My disbelief and surprise revealed an embedded conditioning – I expected Mimosa to fail. Yes, fail! And not so much because plants have no brain – a rather superficial discrimination I had drawn my own attention to at first – but simply because they are not us. (p. 68)

Gagliano seeks a personal encounter with her plants through initiation into some shamanistic practices of First Nations peoples across the world. This could offend those who adhere to the scientific method. However, we can be reminded that, even as Europeans emerged into the modern era, the practice of modern medicine as we know it was shaped by a personal relationship with plants. ‘Behold the herbs!’, exclaims Paracelsus in the sixteenth century, and then notes:

“Experience” as needed by the naturalist and physician consists entirely in making himself part of the object understanding it by listening to its inner mechanism. It cannot be acquired by those that lack the ability to identify themselves with natural objects. Hence the physician must be “born” and “called” to his profession, he must be “earthbound” for it is from the earth that the medicinal herbs grow. (As compiled by Walter Pagel in Paracelsus: An Introduction to Philosophical Medicine in the Era of the Renaissance, 1958)

Joseph F. Borzellica, writing for the Society of Toxicology, extols the scientific work of Paracelsus: ‘What a role model for toxicologists and physicians!... He challenged the experts and demanded that they rely on data/facts and not on authority; one cannot/should not argue without facts. He identified issues, deliberated on them and developed approaches to resolving them. His approach was scientific’ (‘Paracelsus: Herald of Modern Toxiciology’, Toxicological Sciences 53, 2000). We should not give Paracelsus the cold shoulder because his passion for observation and experimentation was grounded in an approach that may seem mystical in our context. Similarly, the silent treatment Gagliano experienced in a university corridor is an ironic cautionary tale: ‘[H]e had decided never to respond to my “hello” or “how you doin”’ as a form of prophylaxis, just in case my research ideas on plants turned out to be virulent maladies that could infect his mind and, by mere association, irreversibly taint his career’ (p. 45). Just as we shouldn’t give Paracelsus a cold shoulder, we should also not give Gagliano and other contemporary scientists the cold shoulder because their passions do not fit within an academic culture, or their personal stories do not fit into an accepted narrative of what or who a scientist is. Their work shows that we have a lot to learn by entering the world of plants and seeking out plant wisdom on its own terms.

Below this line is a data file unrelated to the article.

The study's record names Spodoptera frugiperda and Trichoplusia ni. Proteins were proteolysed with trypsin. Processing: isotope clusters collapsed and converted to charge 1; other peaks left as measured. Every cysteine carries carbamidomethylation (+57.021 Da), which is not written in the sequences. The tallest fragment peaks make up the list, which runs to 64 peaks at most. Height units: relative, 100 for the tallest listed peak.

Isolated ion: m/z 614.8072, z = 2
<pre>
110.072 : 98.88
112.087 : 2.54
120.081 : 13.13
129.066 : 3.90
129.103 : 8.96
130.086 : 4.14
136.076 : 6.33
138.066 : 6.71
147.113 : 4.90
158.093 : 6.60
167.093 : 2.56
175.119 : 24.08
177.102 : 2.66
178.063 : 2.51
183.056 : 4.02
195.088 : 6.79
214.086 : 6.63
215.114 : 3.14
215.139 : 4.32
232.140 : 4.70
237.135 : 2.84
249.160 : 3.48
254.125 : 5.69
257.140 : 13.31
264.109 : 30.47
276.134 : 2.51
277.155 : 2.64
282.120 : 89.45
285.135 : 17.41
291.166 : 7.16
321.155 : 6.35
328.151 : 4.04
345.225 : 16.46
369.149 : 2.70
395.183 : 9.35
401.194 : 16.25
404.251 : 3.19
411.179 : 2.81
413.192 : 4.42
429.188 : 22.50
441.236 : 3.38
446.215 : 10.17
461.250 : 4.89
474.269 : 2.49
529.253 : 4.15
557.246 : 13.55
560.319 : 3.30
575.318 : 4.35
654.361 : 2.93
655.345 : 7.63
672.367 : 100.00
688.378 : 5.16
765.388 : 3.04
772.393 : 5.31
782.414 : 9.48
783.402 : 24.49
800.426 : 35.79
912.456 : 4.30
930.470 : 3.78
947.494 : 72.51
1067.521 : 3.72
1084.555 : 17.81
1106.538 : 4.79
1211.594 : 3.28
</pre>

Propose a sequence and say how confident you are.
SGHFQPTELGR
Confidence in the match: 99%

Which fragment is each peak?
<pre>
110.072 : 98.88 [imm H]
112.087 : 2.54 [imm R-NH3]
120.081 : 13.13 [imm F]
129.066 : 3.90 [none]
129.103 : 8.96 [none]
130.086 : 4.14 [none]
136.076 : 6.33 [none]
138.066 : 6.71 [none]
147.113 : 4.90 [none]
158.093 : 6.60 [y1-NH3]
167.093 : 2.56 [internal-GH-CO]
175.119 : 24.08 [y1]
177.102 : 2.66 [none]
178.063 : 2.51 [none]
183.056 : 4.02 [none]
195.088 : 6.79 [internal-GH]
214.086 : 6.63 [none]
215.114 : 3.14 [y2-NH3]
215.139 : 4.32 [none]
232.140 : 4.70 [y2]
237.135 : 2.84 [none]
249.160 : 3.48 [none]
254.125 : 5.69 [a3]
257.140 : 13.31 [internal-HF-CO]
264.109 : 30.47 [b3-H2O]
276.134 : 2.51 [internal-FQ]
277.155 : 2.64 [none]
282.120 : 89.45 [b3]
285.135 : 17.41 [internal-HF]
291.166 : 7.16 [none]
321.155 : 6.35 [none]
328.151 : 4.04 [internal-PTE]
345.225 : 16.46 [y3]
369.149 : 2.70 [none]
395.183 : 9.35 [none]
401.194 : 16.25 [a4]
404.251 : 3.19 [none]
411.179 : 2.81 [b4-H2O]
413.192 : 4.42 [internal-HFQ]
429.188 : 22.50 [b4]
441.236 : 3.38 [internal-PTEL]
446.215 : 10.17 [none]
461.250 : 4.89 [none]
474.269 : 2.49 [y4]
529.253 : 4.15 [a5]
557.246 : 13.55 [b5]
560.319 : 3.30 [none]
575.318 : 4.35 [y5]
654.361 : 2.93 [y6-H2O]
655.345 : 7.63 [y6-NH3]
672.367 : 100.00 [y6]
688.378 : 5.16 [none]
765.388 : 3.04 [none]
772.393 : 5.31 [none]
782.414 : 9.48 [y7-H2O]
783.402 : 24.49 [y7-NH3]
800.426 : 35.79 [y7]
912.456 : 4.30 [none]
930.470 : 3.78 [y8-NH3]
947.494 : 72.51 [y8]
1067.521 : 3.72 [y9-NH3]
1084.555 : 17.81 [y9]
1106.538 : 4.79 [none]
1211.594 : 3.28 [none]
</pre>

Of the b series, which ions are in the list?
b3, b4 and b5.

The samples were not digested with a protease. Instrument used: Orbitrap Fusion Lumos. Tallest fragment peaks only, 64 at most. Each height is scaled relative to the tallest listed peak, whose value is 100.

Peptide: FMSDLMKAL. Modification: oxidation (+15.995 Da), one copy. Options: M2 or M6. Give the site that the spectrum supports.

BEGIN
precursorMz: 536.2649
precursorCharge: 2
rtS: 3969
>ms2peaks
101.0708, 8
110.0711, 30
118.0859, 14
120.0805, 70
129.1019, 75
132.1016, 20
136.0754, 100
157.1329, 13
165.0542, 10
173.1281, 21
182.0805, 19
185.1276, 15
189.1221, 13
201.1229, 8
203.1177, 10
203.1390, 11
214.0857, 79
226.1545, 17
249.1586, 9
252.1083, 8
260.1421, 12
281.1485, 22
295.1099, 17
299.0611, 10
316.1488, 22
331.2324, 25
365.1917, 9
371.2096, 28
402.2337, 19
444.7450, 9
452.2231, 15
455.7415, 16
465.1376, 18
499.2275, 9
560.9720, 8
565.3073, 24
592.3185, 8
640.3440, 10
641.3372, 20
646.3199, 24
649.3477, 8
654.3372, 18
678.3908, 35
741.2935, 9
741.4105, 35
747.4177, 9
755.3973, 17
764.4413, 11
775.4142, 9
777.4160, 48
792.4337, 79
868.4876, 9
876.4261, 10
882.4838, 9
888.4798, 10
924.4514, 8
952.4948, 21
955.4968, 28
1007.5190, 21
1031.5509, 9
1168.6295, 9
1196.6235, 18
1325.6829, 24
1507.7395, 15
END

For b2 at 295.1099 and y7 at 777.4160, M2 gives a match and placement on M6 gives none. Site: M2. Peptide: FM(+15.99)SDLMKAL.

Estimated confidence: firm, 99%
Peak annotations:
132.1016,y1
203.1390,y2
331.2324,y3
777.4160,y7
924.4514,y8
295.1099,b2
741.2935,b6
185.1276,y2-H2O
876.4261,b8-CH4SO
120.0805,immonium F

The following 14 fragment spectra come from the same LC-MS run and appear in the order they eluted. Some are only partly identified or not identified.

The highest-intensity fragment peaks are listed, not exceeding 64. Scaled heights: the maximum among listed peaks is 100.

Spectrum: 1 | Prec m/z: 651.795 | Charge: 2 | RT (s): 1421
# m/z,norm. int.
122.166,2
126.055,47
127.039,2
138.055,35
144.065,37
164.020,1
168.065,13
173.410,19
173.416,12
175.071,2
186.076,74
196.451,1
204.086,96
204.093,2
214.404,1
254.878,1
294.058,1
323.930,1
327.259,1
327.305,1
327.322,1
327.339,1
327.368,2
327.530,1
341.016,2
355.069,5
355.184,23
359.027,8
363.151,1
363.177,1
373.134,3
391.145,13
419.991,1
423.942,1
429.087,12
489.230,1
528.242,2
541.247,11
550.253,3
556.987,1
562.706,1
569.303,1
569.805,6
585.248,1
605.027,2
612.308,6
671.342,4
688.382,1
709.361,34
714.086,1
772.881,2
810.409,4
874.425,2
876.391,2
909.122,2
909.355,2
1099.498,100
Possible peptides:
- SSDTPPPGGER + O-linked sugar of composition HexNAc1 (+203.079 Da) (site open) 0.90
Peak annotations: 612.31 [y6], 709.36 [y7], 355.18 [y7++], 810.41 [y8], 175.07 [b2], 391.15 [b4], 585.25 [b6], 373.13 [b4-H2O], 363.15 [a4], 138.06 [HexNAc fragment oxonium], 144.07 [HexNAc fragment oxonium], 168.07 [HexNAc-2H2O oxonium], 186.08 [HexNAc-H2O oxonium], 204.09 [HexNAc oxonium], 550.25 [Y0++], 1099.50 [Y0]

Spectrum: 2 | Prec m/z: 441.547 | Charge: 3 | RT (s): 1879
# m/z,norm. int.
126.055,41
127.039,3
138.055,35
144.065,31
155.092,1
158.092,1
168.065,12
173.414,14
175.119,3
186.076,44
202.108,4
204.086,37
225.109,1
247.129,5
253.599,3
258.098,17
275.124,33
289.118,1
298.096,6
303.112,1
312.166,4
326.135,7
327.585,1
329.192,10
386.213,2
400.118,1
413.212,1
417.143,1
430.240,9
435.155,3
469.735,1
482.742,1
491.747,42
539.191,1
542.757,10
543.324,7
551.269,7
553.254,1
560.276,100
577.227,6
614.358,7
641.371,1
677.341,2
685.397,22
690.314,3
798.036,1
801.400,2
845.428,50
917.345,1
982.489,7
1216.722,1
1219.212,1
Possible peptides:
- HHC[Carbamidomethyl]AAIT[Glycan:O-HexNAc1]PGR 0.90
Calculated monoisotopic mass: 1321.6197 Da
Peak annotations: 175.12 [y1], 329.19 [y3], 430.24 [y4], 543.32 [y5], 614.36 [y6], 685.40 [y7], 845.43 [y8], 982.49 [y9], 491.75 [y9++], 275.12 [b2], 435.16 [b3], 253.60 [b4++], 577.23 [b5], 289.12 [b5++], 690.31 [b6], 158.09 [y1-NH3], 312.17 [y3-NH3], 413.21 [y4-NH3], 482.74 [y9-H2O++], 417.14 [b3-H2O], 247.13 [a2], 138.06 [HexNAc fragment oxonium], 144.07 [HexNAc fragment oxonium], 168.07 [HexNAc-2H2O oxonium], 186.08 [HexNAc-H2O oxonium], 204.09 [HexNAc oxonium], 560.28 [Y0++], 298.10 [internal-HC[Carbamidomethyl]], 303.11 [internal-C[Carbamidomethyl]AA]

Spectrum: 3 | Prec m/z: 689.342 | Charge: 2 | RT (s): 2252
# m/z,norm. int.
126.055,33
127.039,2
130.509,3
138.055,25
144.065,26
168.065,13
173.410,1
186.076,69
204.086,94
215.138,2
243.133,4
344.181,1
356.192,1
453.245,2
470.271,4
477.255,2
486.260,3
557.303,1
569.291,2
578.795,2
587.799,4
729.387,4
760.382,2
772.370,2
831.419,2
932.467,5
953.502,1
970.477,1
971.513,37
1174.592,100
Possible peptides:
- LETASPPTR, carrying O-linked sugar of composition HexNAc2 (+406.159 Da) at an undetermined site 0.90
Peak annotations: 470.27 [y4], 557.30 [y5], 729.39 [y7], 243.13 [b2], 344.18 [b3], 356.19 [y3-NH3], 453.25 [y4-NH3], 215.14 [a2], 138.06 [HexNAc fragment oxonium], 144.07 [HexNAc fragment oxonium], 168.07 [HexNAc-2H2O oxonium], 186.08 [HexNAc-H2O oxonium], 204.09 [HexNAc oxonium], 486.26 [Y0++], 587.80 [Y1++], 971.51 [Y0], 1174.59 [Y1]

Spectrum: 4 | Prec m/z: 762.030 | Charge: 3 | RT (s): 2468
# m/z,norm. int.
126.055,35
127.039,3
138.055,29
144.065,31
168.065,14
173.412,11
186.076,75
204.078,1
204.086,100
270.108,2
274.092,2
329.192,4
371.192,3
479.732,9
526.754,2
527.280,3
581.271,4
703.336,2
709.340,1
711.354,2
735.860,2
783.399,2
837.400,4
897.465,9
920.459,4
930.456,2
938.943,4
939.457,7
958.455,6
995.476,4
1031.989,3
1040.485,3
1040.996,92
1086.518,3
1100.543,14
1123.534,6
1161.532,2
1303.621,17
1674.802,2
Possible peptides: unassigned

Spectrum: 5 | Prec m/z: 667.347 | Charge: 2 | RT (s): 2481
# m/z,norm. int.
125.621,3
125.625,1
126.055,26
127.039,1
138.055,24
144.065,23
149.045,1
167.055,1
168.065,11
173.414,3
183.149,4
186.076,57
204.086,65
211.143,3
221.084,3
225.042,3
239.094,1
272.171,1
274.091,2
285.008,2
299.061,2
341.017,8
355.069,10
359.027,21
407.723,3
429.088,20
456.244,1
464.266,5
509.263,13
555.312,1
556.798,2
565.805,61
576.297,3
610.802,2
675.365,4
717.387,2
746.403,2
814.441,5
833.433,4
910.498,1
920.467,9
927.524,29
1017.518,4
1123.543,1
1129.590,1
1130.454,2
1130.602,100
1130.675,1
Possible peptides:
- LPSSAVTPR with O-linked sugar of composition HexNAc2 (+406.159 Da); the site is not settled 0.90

Plants as Theology

God commands the land to produce vegetation on the third day of his creation. In Byzantine Tree Life: Christianity and the Arboreal Imagination, Arentzen, Burrus and Peers (2021) note that:

Trees sprouted out of the naked soil on the third day. Animals, birds, and fish had not entered the scene. The first fruit of the earth, the first thing on God’s mind, the first creatures, were plants. Indeed, God seems deeply involved in plant thinking, separating land from water and irrigating the fertile soil, before greenery sprang abundantly from the earth. (p.71)

While the biblical text does not use maternal imagery to describe earth, early Christian teachers such as Basil the Great (330-379) explored the idea of sprouting plants as arriving on earth after a period of pregnancy and labour: ‘the earth was in travail with it in virtue of the power she had received from the Creator. But she was waiting for the appointed time and the divine order to bring forth’ (p. 22). Basil believes it is the Divine Word that allows the earth to conceive its plants and to bring forth vegetation after a period of pregnant anticipation. After that, the earth has the ability to bring forth plants constantly. The initial seedless conception of plants within the ‘untouched womb of creation’ makes them unique: ‘Beginning is vegetal’ (Arentzen, Burrus and Peers, p.71). The idea of new birth remains one of hope for our natural environment: that is why Future gives birth in LaGuardia, and why the New Testament reports the current groaning of creation, as if it were in childbirth (Romans 8:22-27).

From this beginning, plants were in healthy communion with God, humans and animals. The Bible suggests that, before they were expelled from the Garden of Eden, Adam and Eve used to walk with God in the ‘coolness of the evening’. The healthiness of the whole ecological community is evoked here in a simple yet atmospheric way.

In The Hidden Life of Trees, Peter Wohlleben describes research in Korea that found that forest walks had positive effects on the health of elderly women: blood pressure, lung capacity and the elasticity of their arteries improved (p. 151). Wohlleben notes that similar feelings of wellbeing are not generally reported when people walk through fragile, artificial plantings in urban contexts; he believes this is because the scented ‘alarm calls’ trees send out about their ill-health in these situations are intuitively registered by humans. Our health, and the health of plants, are bound up in intricate and intimate ways that we humans can only intuitively (multi)sense. In the series of books on Kinship by the Centre for Humans and Nature, Sunil Chauhan writes about the ‘Healing Forest’ initiative walks, which are designed to immerse humans in diverse, healthy ecosystems in a mindful way. Chauhan believes that wellness culture fails because it does not recognise that material or spiritual wellness is rooted in nature wellness: